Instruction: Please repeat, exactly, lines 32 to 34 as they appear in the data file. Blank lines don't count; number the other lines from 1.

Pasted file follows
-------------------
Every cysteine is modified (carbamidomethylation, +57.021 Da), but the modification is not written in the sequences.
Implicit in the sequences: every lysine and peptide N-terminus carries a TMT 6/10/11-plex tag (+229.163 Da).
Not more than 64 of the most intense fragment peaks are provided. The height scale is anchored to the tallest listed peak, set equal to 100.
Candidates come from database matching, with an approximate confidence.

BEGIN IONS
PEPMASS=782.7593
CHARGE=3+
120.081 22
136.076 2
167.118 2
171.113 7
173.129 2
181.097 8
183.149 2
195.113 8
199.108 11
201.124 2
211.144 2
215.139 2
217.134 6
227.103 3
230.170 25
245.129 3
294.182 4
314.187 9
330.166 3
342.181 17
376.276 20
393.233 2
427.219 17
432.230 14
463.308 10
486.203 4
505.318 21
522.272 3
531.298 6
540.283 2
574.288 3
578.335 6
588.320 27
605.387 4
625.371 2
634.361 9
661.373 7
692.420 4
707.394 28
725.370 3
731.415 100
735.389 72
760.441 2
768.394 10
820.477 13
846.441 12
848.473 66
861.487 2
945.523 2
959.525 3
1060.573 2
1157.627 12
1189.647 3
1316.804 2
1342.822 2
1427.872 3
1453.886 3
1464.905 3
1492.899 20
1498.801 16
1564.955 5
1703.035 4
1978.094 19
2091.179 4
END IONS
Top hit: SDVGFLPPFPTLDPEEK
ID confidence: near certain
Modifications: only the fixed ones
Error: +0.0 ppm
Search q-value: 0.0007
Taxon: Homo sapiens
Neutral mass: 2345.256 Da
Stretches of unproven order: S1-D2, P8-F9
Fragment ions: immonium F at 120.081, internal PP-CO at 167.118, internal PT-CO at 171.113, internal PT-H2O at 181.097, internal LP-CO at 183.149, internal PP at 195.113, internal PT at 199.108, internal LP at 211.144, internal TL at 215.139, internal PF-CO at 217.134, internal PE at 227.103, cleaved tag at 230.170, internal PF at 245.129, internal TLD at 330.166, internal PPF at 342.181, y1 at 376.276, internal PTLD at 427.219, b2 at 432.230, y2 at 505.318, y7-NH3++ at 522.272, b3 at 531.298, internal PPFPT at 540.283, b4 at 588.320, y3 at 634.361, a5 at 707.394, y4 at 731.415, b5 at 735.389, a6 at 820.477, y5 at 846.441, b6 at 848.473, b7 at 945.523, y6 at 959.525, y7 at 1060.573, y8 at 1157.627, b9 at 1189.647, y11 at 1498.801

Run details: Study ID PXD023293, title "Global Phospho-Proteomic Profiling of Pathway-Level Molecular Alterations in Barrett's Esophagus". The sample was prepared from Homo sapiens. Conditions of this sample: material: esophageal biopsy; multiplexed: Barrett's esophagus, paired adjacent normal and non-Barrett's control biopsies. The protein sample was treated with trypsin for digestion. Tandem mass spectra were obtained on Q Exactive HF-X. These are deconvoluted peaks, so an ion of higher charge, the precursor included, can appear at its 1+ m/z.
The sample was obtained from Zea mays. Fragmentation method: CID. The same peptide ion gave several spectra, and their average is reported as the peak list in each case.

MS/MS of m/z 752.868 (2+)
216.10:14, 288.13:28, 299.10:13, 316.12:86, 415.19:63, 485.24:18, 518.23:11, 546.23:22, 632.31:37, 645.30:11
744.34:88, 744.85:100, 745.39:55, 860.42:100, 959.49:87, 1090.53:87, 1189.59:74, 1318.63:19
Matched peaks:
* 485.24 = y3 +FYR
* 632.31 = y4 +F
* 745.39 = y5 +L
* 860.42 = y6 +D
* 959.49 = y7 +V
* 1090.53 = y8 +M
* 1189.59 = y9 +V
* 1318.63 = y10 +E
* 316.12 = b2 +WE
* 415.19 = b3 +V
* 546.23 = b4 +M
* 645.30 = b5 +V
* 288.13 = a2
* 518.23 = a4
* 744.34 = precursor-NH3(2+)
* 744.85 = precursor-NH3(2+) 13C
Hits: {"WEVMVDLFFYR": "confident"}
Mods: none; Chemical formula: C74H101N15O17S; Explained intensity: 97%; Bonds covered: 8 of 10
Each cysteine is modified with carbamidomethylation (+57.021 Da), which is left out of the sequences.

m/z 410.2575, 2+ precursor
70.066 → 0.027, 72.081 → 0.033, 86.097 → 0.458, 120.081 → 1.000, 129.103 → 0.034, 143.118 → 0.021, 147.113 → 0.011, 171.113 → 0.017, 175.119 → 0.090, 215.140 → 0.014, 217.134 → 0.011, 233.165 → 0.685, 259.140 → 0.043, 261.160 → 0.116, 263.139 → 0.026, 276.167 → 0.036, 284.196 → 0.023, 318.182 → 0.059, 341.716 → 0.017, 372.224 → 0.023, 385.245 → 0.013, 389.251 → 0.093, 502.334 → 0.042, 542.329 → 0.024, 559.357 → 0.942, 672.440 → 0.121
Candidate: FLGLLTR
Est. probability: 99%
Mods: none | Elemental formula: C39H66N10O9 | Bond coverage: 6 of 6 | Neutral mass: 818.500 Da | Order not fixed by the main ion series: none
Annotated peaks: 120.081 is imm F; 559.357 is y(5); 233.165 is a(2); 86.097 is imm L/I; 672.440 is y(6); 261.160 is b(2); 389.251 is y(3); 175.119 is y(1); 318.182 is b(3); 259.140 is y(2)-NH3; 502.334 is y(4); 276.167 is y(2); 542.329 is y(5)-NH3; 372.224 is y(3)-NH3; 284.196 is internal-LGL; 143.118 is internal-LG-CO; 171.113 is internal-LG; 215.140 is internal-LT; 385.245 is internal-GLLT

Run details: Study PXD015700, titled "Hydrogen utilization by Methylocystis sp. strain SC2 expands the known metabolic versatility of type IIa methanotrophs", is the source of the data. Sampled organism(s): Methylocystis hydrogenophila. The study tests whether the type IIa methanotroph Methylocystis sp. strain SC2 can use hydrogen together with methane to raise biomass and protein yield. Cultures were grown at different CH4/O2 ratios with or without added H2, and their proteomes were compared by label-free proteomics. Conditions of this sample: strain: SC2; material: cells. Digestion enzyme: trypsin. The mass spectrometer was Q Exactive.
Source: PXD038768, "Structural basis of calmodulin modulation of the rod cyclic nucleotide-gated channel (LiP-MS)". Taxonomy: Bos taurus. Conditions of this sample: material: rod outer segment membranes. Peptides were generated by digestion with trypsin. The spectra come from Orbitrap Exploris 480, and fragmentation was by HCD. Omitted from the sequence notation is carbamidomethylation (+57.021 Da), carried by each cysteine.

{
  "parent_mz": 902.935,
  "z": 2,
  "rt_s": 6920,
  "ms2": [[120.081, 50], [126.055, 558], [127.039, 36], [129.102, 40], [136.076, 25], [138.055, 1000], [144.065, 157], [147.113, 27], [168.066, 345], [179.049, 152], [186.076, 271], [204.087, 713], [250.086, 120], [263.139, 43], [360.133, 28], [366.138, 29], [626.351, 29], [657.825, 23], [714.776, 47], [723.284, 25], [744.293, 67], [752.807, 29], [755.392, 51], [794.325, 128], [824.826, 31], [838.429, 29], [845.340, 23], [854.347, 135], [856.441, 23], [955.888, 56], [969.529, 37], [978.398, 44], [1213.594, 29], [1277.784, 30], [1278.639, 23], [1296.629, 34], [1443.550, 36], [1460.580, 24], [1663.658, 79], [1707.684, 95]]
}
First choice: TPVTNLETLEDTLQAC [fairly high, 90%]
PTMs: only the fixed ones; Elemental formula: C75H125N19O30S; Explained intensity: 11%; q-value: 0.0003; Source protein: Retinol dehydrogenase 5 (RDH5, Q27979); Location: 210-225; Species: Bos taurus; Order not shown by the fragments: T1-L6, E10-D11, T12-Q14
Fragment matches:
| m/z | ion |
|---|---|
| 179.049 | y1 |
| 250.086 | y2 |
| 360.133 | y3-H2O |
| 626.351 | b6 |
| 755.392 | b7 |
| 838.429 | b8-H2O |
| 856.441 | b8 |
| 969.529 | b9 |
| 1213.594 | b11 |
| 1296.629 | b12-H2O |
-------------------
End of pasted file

463.308 10
486.203 4
505.318 21